The sticky starch combined with the overcooked pasta’s tendency to break down and you’ve got pasta that falls apart very easily and isn’t appealing in the slightest.
The best way to make sure your pasta is cooked is to taste a piece every minute after the 8-minute mark (or sooner for thinner pasta, like spaghetti). This means tasting for doneness at 8 minutes, 9, minutes, 10 minutes, etc. until it’s done.
If you pull the pasta and add it to your sauce just as it reaches al dente, it’ll be perfectly cooked by the time you come to serve it.
Don’t Let It Sit In The Water Once It’s Cooked
If you’ve been testing it for doneness and find that’s it’s perfect, don’t leave it in the water for any longer. This will just continue the cooking, so you’ll end up with overcooked pasta by the time you drain it.
Instead of leaving the pasta in the water while waiting for the sauce, have the sauce ready before the pasta is done. By doing this, you can quickly drain the pasta and sauce it up without having to worry about it overcooking.
Don’t Let It Sit In The Colander For Long
If you drain the pasta in a colander and let it sit, it’s very likely to stick since the starches will start to firm up between the pasta pieces.
Like I’ve already said, you need to have the sauce ready whilst the pasta is cooking, so you can drain it and add it to the sauce in less than a minute.
By doing this, you’re minimizing the risk of sticking and you’ll have great pasta.
Rinse The Pasta (Only If You’re Going To Chill It)
So this one only applies if you’re going to be making pasta for a cold dish.
If you’ve ever chilled pasta without rinsing it first, you’ll find that it turns into a single mass of pasta that you have to rip apart to separate. You just end up with torn pieces of pasta and it’s not pretty.
To prevent this, all you have to do is rinse it with cold water. This simply washes the excess starch off the surface of the pasta, which prevents it from sticking together during chilling. Doing this before making a cold pasta dish will make your life a lot easier.
Myths About How To Stop Pasta Sticking
There are many cooking techniques that are widely considered to be correct and the best ways to cook, but then they get proven wrong or at least proven to be less effective or pointless. Those of you who know much about J Kenji López Alt will know that he’s taken plenty of cooking science or techniques and proven them to be wrong. He’s done it with pasta cooking too. Here’s an article where Kenji proves that some pasta cooking common techniques aren’t necessary.
You Need A Large Pot Of Water
I’m sure you’ve heard about how important a large pot of water is for cooking pasta. The truth is, it’s not all that important. Sure, it’s good if you’re making a lot of pasta, but it’s definitely not necessary for boiling dried pasta at home.
The idea behind a lot of water is so that the starches can be diluted enough to prevent the pasta from being sticky. The issue is that pasta can come out sticky whether it’s cooked in a large amount of water or a small amount.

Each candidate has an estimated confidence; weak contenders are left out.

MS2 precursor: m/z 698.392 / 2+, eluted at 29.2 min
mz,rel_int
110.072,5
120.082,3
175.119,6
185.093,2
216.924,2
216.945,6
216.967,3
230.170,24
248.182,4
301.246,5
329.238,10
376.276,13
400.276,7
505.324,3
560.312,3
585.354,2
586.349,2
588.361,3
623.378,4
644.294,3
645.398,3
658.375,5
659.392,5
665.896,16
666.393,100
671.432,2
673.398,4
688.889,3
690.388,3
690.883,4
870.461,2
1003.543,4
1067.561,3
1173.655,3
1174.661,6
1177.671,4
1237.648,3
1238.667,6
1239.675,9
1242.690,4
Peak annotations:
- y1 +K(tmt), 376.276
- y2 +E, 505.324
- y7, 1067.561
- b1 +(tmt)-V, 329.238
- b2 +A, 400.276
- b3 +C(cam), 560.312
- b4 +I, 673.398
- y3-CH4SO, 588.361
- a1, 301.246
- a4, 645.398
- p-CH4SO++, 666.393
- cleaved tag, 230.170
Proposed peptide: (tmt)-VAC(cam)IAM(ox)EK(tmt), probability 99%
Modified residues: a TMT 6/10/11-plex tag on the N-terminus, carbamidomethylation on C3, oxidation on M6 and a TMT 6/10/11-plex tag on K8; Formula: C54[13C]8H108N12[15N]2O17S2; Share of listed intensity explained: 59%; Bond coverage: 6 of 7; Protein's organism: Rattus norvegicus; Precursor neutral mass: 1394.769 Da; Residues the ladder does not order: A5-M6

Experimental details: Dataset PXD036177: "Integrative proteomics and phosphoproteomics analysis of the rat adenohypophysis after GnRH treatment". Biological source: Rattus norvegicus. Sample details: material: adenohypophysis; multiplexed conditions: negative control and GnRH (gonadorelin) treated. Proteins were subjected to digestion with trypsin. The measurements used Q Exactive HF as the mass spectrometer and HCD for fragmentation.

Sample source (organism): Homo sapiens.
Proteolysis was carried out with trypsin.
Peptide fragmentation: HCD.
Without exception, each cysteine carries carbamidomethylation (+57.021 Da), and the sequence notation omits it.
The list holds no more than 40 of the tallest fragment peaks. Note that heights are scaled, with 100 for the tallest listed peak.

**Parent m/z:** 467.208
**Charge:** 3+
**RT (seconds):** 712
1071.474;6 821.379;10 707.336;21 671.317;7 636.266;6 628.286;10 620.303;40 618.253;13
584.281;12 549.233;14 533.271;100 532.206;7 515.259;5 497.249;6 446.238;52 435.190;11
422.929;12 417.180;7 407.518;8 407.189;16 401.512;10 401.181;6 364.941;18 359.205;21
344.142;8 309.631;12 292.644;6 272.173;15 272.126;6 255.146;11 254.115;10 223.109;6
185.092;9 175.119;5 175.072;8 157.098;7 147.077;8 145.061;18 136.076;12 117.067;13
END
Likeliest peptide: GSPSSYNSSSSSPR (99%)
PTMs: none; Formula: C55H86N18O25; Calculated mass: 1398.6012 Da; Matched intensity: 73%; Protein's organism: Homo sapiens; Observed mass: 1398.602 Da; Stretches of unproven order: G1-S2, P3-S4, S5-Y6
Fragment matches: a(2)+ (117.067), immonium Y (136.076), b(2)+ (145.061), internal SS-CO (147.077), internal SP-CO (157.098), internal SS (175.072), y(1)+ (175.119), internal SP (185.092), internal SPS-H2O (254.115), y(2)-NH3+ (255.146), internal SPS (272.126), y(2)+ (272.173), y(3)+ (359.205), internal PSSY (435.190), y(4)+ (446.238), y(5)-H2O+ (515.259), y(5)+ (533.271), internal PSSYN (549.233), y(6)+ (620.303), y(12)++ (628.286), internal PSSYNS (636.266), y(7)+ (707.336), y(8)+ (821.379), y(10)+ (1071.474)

Realistically, you can get away with cooking pasta in enough water to just cover the surface, but you need to make sure that you’re stirring it constantly. This constant stirring just ensures that you’re separating the pasta and preventing the starch from holding them together.
Cooking pasta like this helps to improve basic pasta sauces by thickening them and helping them to cling to the pasta easier.
Read more about this in the Serious Eats article linked above.
Use Oil To Stop Sticking
A lot of people still believe that this makes pasta less sticky, but that’s really not true.
The common logic behind this is that the oil will coat the pasta, meaning that nothing will stick to it. The problem people find with this is that the oil will prevent the sauce sticking to the pasta, which leaves you with plain pasta while the sauce slips down to the bottom of the plate.
What’s more likely to happen is that the oil will separate from the water, barely coming into contact with the pasta, which will make no difference to how sticky the pasta will be.
If you’re going to oil the pasta once it’s drained, you should steer clear of this too (unless you’re not having it with sauce). Although it does prevent the pasta from sticking when poured directly onto it, it also prevents anything from sticking to the pasta, so the sauce will slide off.
Your Water Needs To Be Boiling Constantly
This was a big surprise to me, so I’m sure many other people would be surprised too. I’ve always boiled my pasta water in the past because that’s just what I was taught, but it’s not necessary.
The starches in the pasta will absorb water from 180°F, meaning that they can cook completely at this temperature, which is quite a way off boiling temperature (212°F).
You can save energy and still get perfectly cooked pasta in the same amount of time. What’s not to love?
This article was based on the cooking of dried pasta. Fresh pasta cooks for far less time and often requires a slightly different technique to get right.